So the basic narrative of the miniseries and the show is mostly intact: the Cylons have attacked, the apocalypse is upon the characters, and they have to decide if they stay and fight, or run for it. Not being constrained to a four hour miniseries, we were able to explore a few issues in more depth: the arguments over stay or go were much more heated and for a while there they were looking at some variant of “find a safe spot for the civilians, then go secure the space over Aerilon [the planet with the least damage] and hold the line.” The characters are more affected by their losses, with the pair of pilot PCs being nearly unable to function. The commander is angry and wants to hit the Cylons hard, but he’s being rational…they can only do so much. Their knowledge of the human Cylons and the effects of Ragnar have them using the setting in a manner that the characters in the show did not and could lead to a fleet that is less likely to have Cylons in their midst. This gives the characters hope that they might be able to ignore that element of the show.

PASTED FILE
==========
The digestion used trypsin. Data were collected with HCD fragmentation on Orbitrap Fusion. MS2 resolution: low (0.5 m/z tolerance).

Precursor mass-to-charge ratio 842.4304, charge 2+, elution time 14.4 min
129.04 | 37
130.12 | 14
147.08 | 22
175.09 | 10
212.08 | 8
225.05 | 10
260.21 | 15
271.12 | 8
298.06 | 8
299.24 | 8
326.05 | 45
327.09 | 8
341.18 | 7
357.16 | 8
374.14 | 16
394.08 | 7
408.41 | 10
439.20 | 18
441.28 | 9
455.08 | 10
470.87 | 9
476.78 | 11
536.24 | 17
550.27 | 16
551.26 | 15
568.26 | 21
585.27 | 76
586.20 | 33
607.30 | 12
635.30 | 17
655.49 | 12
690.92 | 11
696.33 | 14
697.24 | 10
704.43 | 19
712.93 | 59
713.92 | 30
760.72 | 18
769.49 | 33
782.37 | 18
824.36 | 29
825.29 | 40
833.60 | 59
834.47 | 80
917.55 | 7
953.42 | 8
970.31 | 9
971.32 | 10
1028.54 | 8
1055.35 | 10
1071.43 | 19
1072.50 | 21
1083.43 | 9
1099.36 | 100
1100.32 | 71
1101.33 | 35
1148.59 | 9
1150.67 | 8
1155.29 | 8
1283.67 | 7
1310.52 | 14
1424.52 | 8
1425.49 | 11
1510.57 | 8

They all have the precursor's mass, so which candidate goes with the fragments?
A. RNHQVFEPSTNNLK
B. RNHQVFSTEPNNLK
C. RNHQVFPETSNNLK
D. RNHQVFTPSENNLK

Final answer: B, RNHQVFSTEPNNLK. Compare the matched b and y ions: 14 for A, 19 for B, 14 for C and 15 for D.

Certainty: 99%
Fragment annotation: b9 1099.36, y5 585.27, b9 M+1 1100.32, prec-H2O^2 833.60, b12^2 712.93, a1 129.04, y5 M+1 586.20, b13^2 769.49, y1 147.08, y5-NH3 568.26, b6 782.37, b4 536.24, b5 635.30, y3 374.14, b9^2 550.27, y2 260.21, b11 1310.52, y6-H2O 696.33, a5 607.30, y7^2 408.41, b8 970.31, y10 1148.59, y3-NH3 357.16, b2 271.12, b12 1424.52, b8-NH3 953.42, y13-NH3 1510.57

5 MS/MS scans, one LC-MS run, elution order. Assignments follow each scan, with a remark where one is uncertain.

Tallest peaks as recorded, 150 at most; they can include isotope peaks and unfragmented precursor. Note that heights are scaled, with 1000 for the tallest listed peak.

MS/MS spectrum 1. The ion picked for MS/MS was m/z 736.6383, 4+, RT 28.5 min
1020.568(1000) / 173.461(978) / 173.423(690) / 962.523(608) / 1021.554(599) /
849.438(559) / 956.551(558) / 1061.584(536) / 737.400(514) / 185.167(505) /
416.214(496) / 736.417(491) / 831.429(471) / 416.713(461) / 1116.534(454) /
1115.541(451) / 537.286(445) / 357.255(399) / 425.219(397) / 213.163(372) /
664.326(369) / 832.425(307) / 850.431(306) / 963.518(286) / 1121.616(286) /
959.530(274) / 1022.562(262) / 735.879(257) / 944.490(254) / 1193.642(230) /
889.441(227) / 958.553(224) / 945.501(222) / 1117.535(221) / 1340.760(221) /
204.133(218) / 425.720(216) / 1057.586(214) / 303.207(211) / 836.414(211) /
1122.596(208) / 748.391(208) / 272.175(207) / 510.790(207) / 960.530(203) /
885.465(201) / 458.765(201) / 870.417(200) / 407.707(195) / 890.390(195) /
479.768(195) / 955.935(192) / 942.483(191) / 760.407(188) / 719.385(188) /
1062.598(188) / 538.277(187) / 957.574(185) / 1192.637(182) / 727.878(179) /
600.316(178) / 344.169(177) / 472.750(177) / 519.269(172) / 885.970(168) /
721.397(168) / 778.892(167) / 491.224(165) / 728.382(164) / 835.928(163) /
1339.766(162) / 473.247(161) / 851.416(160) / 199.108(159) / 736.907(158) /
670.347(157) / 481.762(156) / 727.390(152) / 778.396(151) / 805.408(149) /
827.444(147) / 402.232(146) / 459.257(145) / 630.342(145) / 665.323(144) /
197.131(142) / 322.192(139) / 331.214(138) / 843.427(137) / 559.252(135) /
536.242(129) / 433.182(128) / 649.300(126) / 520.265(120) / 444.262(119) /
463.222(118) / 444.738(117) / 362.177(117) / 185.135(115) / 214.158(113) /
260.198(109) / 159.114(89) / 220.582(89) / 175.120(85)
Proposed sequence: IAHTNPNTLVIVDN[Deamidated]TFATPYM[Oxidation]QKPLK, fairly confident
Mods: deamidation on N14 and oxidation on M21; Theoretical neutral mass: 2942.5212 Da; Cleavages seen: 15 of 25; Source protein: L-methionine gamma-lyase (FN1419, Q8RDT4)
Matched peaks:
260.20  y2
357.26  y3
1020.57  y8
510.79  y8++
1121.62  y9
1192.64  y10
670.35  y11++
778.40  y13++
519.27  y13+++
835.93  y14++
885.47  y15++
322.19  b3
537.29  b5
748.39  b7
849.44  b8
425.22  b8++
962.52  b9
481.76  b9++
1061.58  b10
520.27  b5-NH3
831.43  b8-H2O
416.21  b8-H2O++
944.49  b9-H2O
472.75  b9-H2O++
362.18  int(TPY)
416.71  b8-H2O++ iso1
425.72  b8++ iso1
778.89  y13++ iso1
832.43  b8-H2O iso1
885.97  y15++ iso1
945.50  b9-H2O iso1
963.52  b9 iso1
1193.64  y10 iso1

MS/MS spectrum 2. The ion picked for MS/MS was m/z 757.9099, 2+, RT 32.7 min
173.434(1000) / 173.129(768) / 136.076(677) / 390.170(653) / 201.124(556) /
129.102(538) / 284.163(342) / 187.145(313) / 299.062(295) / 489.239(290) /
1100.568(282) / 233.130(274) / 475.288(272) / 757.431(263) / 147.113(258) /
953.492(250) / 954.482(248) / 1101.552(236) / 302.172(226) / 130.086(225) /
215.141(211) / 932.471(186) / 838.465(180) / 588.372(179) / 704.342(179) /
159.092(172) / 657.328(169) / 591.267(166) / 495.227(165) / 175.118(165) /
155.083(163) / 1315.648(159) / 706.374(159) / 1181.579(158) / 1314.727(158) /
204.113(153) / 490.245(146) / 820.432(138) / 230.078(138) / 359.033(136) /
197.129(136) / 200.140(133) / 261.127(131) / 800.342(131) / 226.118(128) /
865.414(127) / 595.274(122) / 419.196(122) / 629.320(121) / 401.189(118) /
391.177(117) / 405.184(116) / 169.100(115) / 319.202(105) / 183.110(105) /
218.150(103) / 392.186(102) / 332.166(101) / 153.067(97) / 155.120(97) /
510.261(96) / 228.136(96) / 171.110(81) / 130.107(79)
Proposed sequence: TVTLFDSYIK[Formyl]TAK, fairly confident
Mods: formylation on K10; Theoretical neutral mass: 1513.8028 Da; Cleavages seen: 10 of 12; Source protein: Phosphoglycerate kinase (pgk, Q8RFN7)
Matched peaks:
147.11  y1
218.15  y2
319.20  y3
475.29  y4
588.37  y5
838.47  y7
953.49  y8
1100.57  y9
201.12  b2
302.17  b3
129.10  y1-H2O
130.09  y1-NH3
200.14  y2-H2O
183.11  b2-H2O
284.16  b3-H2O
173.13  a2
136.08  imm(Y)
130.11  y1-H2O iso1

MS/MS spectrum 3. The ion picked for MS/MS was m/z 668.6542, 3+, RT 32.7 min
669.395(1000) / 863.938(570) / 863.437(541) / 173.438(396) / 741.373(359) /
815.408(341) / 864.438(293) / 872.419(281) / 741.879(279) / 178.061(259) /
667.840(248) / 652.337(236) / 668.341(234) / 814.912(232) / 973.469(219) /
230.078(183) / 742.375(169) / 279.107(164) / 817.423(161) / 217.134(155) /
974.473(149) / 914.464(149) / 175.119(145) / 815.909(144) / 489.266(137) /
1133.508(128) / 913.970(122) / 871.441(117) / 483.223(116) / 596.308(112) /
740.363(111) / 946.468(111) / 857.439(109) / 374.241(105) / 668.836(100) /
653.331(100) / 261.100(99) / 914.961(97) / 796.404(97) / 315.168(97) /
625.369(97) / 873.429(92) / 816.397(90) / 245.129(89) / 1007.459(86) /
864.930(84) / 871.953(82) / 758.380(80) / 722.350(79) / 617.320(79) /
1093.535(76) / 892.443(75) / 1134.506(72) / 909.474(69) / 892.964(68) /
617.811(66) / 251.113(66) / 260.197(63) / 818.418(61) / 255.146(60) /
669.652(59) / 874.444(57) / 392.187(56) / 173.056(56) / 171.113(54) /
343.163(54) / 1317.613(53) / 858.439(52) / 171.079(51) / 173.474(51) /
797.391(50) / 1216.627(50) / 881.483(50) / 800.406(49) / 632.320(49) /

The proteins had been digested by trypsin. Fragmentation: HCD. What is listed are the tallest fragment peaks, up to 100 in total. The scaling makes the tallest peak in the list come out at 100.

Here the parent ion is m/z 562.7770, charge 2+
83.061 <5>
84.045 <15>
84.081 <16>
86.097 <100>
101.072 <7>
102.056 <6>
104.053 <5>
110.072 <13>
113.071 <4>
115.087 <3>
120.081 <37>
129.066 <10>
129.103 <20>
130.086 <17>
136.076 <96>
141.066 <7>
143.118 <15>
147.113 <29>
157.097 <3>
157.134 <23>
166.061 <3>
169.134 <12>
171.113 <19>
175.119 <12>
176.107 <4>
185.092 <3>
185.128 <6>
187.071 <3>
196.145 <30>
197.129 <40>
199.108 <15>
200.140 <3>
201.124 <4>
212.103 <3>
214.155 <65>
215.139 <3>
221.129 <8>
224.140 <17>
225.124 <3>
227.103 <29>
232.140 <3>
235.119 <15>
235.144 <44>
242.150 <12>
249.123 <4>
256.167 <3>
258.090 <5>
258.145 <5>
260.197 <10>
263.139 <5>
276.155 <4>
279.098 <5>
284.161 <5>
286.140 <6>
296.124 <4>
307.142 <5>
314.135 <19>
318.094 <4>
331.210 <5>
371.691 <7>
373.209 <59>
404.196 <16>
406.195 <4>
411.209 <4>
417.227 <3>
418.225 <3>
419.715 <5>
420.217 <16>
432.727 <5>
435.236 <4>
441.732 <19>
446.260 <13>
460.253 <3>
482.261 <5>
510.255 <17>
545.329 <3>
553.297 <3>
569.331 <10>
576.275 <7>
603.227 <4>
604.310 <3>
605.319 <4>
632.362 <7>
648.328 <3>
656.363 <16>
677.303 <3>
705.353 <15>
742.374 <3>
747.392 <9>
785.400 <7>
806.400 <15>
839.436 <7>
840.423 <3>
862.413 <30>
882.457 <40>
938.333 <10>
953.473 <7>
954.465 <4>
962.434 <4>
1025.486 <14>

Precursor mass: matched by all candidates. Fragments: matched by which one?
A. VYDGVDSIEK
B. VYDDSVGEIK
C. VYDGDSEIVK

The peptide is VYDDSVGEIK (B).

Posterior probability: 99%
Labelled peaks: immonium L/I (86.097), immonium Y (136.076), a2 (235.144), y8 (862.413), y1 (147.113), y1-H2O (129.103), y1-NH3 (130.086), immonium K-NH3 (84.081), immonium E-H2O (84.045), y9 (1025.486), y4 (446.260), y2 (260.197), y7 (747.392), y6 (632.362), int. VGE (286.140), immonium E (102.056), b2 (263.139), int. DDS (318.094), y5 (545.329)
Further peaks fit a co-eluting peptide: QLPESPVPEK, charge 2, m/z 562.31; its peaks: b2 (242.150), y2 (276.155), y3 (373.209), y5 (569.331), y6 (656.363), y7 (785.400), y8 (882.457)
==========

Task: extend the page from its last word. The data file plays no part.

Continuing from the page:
More realistically, there are surviving military units in disarray, but still fighting. However, the fog of war is keeping the PCs from knowing the whole story, or they have to act on incomplete or faulty intelligence. They know how many ships they have, but not the number of survivors: it could be 20,000, it could be 60,000. Keeping the characters in the dark makes their jobs harder, but also amps up the central emotional queues of this particular setting: uncertainty, paranoia, and fear.